“My Favorite Meal And A Fight” by B. Adams

Prisoners put a lot of emphasis on food because, in prison, food is the number one priority. We wake planning the day’s meals and we go to sleep thinking about tomorrow’s possibilities. Like everything else you get what you pay for. Believe me when I say: It is a rare occurrence to get a good meal.

I watched the menu – a four week cycle – posted on the wall of the housing unit, with diligence for the few good meals Aramark served including my favorite meal. My favorite meal consisted of chicken patty, macaroni and cheese, whole kernel corn, salad, and bread pudding for dessert. I recall one time when my favorite meal was scheduled to be served then I laid down and fell asleep. When I woke and realized I had missed it, I was pissed, not only because I had missed my favorite meal, but also because I had to eat a chicken Ramen noodle soup. Now my favorite meal was being served again.

This time, I was bound and determined not to miss it.

On this day after being released to go to chow, I entered the front doors of the prisoner’s dining room. The dining room has two large arrays of twenty-four stainless-steel tables, one array on the right in the front of the doors and one array on the left near the serving window. An array of tables consisted of three four-man tables welded together and bolted to the floor so that nothing moved. As I entered the dining room, I felt confident that all was well. Nothing appeared amiss, although as a seasoned prisoner I knew what things could change in the blink-of-an-eye. I stayed on full alert.

I made my way around the wall of the dining room to the serving window where I received my tray. I sat down at the second row of tables in the array next to the serving window with my back to the front doors. That was unusual for me because I always faced the front so I could see what and who was coming and going. The food looked and smelt delicious. I had just taken my first bite when I detected that the rhythm in the dining room suddenly changed from a normal tempo to a hurried tempo. Looking up, I noticed that everyone directed their attention to the area near the front door. Instinctively, I knew it was bad news and I began eating faster. Only during the chewing stage of eating did I twist around on my stainless-steel seat to see three prisoners fighting. They were throwing blows in every direction and moving fast, and I could not tell, between bites, who was fighting who. I twisted back around to my tray and began eating faster.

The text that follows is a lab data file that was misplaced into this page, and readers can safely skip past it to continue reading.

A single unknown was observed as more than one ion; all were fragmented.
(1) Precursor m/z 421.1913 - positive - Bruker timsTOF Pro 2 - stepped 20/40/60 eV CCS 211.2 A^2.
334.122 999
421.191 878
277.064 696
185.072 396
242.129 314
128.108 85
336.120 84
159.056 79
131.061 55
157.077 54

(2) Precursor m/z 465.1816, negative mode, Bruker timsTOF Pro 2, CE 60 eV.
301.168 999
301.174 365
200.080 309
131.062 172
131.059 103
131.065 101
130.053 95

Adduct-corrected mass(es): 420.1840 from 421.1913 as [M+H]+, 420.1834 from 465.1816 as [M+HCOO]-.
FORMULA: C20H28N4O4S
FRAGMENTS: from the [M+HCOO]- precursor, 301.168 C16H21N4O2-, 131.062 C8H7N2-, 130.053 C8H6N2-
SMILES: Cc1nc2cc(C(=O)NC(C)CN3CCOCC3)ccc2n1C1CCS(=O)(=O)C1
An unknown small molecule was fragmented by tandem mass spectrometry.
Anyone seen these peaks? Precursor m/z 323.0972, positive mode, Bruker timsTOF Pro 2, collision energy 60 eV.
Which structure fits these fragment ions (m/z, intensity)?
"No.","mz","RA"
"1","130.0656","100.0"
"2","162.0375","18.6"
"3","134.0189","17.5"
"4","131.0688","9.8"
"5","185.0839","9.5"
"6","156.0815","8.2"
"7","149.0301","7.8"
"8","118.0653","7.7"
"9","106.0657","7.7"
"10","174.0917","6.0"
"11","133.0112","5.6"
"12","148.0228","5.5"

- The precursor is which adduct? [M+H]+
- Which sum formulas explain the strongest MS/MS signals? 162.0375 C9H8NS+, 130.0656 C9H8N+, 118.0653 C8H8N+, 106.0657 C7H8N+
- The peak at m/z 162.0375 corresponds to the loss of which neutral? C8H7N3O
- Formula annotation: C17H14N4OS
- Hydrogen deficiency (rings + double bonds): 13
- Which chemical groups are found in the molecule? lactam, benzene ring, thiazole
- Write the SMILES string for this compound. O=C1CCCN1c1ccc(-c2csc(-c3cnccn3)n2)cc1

I knew that any moment guards would run in and either run us out or start spraying mace. I waited a long time for this meal and I thought: I’m going to eat it even if it kills me. I filled my mouth, again, with food and while chewing I twisted back around to watch the fight. While chewing, I asked, “Is that Essex?” By this time, all manners about not talking with your mouth full were out the window. Essex was in my creative writing class and living the honor dorm and I couldn’t imagine him being involved in a fight like this.

Someone said, “Yes, that is Essex.”

When the guards ran in, they stood facing the fighters with mace in their hands and yelled for them to lie on the floor. Essex still had the poor albino guy by the head. He wouldn’t turn him loose and went to the floor with him.

A big, fat female guard sprayed him with mace. It shot out in a wide, reddish-purple stream. The effects of it soon saturated the entire dining room. Prisoners ran to the back of the dining room choking and coughing. I had only a slight cough but kept eating my favorite meal. I looked around my table and everyone was gone except for one guy. He said, “You can tell who has had tear gas training in the military from those who haven’t,” and then he left. I finished my meal and twisted around to watch. Essex still had the poor albino by the head even after being soaked with mace. The guard pulled out a taser gun that gave out an electrical shock and tasered him. He screamed like a wild Comanche and turned the albino loose. The guards took the three fighters away. I reasoned the mace hadn’t bothered me because of my years in the military. I walked to the back of the dining room where everyone else stood coughing and choking. The dining room was a mess with half eaten trays left everywhere. I remembered thinking: It’s going to take some time to clean up this mess.

The guard opened the back door and let us out. Fresh air filled my lungs. It felt good. As I walked back to my housing unit, I felt content about having finished my favorite meal.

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